The daily business briefing: September 22, 2023

Rupert Murdoch steps down as Fox, News Corp. chair, Cisco to buy Splunk in $28 billion cash deal, and more

Rupert Murdoch
Rupert Murdoch
(Image credit: Neil Mockford / GC Images)

1. Rupert Murdoch retiring as head of Fox, News Corp.

Rupert Murdoch, 92, is stepping down as chair of Fox and News Corp in November, the companies announced Thursday. The conservative Australian media mogul's eldest son, Lachlan Murdoch, will take over. Murdoch inherited an Australian newspaper from his father in 1952, then built a news and entertainment empire in the United States and Britain. He purchased big name newspapers, including The Wall Street Journal, but it was his creation of the conservative Fox News Channel that cemented his influence in U.S. politics, the Journal noted. Fox News hit a rough patch earlier this year when it was forced to pay $787 million to settle a defamation lawsuit linked to false 2020 presidential election claims. The Wall Street Journal, The Associated Press

2. Cisco to buy Splunk in $28 billion cash deal

Cisco Systems announced Thursday it had agreed to buy cybersecurity company Splunk in a $28 billion cash deal. The acquisition — Cisco's biggest ever — signals "a massive push into software and artificial intelligence–powered data analysis," Bloomberg reported. Cisco will pay $157 in cash per Splunk share, which marks a 31% premium over its Wednesday closing price. Splunk, based in San Francisco, helps companies monitor internal systems for things like network health and cybersecurity risks. "The IT landscape is changing faster than we've ever seen," Cisco CEO Chuck Robbins said. "With hyper-connectivity, AI and increasing cyber threats, the value of data only increases, and that's why this deal makes sense." Bloomberg

3. Home sales drop again

U.S. home sales dropped 21% from January to August compared to the same period last year, according National Association of Realtors (NAR) data released Thursday. The year before, sales fell 18%. The ongoing slowdown came as the Federal Reserve's campaign to raise interest rates to fight inflation has increased borrowing costs for homebuyers. The median home sales price increased 3.9% compared to a year earlier, to $407,100. The Fed paused its rate increases this week but signaled it might hike once more this year and keep rates high longer than previously anticipated. "Perhaps there could be some recovery taking place, but the last couple of data releases are implying no," said NAR chief economist Lawrence Yun. "Things are slumping down again." The Washington Post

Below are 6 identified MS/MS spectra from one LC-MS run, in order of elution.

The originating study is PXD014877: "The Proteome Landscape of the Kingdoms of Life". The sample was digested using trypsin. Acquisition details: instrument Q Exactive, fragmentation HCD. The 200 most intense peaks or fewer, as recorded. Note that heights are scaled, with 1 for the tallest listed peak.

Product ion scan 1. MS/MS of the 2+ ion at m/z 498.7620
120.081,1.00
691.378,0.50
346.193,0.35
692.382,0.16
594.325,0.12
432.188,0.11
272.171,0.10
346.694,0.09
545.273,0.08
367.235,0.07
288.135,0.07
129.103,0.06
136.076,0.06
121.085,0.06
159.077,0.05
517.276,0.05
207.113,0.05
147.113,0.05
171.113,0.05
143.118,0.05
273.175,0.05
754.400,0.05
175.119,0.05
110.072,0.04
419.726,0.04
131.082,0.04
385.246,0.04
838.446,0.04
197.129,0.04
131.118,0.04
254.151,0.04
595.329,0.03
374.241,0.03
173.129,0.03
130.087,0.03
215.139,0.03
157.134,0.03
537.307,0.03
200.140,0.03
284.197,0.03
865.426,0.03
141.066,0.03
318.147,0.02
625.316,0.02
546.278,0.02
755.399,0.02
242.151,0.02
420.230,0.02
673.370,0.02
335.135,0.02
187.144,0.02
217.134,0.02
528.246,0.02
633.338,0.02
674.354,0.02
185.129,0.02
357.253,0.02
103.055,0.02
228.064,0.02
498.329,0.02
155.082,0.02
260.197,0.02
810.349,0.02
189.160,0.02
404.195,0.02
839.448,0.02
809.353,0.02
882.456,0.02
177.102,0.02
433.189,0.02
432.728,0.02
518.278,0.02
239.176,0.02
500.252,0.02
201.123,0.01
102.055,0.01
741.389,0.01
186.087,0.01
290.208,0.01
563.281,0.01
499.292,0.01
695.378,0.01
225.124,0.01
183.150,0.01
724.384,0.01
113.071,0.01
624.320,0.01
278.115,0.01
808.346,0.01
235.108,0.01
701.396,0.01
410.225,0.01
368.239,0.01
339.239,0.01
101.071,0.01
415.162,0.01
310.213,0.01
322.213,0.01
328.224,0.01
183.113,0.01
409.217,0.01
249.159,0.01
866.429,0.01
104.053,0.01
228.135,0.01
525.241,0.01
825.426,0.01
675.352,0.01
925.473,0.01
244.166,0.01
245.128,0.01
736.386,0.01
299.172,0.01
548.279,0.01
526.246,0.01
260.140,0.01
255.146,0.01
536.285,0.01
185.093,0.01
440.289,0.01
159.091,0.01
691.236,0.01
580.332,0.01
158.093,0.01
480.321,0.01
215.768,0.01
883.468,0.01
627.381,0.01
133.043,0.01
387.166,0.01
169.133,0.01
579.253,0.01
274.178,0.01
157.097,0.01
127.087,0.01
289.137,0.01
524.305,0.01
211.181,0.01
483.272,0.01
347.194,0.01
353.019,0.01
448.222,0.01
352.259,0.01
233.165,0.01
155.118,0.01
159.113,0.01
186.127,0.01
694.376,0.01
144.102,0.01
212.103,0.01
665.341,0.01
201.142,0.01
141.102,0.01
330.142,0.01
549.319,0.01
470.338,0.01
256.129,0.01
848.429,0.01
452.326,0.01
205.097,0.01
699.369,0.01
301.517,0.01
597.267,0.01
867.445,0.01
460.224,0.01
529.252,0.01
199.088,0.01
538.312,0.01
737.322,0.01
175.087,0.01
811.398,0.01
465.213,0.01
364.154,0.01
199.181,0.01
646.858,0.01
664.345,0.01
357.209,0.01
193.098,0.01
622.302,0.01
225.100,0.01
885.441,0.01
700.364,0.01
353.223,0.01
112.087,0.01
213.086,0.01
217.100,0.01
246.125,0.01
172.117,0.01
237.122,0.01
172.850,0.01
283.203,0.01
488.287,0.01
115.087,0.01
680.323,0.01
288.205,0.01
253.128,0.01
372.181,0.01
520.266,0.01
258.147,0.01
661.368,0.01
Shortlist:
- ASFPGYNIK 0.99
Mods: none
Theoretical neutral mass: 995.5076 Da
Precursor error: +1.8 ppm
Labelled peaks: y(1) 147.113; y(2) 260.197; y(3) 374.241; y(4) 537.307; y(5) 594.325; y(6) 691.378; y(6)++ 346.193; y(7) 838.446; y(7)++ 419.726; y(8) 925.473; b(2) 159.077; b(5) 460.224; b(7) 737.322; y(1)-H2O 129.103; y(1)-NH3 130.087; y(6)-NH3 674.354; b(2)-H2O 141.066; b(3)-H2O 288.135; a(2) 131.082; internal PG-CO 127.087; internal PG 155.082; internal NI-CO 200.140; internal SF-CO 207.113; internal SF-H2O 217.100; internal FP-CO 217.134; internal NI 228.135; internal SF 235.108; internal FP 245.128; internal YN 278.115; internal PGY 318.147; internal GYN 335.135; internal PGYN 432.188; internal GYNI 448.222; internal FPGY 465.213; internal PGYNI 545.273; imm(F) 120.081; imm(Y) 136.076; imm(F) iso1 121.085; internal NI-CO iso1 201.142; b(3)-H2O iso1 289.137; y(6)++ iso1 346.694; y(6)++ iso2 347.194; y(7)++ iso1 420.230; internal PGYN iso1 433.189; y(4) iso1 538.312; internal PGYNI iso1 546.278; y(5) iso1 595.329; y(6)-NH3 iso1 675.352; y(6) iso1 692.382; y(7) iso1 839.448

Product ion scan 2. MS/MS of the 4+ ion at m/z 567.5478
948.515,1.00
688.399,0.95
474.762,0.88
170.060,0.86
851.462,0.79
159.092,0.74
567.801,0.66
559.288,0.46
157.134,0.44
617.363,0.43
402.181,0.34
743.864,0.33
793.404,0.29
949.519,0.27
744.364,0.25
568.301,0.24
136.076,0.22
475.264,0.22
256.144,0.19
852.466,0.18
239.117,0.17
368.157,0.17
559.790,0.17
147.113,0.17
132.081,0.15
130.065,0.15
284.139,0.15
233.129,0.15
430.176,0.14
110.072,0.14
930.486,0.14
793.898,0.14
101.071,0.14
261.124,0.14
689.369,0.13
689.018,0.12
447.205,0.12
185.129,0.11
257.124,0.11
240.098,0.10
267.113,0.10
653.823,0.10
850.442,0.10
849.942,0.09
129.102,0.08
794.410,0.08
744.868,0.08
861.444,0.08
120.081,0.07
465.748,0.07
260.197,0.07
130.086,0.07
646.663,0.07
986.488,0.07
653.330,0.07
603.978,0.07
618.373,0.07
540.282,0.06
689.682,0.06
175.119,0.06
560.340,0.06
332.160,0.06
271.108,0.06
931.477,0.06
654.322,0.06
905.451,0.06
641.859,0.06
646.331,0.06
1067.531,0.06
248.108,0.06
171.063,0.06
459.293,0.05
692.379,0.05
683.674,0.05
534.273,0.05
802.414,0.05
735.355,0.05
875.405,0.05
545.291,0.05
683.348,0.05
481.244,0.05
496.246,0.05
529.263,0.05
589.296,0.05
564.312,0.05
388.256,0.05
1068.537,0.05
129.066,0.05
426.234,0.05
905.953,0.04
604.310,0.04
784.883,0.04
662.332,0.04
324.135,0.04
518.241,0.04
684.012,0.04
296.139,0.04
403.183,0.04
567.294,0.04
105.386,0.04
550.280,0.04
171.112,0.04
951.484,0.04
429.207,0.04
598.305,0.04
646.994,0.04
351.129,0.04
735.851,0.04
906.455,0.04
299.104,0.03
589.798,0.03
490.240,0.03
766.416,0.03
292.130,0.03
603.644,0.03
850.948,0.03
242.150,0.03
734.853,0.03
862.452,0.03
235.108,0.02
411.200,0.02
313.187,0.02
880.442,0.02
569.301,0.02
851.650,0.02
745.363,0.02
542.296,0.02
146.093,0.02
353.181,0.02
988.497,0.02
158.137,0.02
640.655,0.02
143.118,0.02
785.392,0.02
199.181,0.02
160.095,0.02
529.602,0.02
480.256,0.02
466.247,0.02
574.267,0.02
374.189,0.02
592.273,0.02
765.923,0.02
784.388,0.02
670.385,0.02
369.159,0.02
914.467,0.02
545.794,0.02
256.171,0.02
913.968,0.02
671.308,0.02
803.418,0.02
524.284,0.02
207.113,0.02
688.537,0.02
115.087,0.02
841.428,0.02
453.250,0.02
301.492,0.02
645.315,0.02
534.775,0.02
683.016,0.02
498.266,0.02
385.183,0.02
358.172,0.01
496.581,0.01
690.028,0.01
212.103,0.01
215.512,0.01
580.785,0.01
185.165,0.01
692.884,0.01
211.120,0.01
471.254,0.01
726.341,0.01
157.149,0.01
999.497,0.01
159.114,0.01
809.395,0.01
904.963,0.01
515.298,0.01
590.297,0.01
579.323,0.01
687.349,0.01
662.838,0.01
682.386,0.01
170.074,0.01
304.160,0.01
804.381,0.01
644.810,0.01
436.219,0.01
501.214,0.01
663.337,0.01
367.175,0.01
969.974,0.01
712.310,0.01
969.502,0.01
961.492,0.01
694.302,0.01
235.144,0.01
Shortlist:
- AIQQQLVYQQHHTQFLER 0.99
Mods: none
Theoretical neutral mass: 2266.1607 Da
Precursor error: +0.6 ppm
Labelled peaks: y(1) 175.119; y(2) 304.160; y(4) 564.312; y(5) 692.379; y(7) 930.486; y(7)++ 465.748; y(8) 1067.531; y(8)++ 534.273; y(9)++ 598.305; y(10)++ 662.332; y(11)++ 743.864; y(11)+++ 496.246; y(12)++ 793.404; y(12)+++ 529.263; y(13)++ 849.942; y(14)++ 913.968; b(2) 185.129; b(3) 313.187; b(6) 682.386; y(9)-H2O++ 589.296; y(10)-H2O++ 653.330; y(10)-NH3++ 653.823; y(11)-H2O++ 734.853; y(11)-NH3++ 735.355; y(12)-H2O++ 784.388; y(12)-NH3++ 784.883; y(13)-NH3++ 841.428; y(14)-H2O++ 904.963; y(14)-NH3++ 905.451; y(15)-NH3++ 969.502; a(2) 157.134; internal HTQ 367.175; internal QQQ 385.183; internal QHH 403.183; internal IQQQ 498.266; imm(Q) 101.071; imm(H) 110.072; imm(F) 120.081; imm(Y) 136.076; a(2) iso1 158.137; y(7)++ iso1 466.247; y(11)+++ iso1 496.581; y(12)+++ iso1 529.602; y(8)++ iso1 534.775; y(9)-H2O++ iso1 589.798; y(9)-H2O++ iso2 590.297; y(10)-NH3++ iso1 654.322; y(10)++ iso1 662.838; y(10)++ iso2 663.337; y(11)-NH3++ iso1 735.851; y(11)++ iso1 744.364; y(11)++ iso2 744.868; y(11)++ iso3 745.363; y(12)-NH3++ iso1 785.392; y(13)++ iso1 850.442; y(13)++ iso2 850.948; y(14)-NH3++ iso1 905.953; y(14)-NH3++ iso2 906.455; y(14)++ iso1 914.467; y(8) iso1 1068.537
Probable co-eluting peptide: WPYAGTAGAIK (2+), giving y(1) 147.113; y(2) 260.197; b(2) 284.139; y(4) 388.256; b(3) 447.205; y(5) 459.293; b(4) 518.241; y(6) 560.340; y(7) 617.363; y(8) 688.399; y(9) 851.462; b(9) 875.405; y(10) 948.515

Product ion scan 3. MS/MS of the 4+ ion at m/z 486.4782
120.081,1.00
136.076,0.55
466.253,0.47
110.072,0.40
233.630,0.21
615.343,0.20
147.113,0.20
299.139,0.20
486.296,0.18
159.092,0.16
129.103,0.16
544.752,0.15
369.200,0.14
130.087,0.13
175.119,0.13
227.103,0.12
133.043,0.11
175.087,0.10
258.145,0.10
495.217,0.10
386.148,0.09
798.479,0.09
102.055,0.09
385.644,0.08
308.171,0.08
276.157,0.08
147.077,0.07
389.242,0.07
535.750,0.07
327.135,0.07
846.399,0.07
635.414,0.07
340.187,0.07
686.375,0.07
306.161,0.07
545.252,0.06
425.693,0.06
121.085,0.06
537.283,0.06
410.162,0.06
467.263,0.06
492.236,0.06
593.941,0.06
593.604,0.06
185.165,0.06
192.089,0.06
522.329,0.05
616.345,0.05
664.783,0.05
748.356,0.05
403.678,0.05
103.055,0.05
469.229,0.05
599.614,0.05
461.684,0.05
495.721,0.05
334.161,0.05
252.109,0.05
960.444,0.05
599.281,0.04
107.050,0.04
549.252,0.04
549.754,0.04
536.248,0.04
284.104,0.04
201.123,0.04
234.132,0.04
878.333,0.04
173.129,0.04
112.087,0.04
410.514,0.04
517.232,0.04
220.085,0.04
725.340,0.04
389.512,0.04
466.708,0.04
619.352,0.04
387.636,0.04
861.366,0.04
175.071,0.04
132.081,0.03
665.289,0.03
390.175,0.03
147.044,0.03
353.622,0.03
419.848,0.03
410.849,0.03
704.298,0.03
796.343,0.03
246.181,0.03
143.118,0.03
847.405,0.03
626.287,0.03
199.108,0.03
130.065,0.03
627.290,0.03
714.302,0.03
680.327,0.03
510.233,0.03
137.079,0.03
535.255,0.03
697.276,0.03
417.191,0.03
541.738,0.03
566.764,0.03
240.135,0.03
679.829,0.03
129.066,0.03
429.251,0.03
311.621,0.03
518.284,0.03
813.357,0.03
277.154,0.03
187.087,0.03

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4. Stock futures rise as rough week winds down

U.S. stock futures rose slightly early Friday after a three-day losing streak. Futures tied to the Dow Jones Industrial Average and the S&P 500 were up 0.1% and 0.2%, respectively, at 7 a.m. ET. Nasdaq futures were up 0.4%. The previous days' losses were fueled by investor concerns over the Federal Reserve's statement that, although it was keeping interest rates unchanged this month, it would likely keep rates higher for longer than previously anticipated to bring inflation down to its 2% target. The S&P 500 and the tech-heavy Nasdaq have fallen 2.7% and 3.5%, respectively, this week in what looks to be their worst weekly performance since March, CNBC reported. CNBC

5. FTC accuses anesthesia group, private equity owner of antitrust violations

The Federal Trade Commission has filed a lawsuit accusing U.S. Anesthesia Partners and its private equity owner, Welsh, Carson, Anderson & Stowe, of creating a monopoly and using it to increase profits by driving up prices. The FTC typically sues a company it believes is committing antitrust violations, but this time it is also accusing a private equity firm of driving the scheme, sending a warning message as the health care industry sees a wave of private equity takeovers. It would make sense to start with this case "because anesthesia is one of the first specialties that attracted private equity," said Brown University health economist Yashaswini Singh. "This indicates the FTC is not fooling around." Stat News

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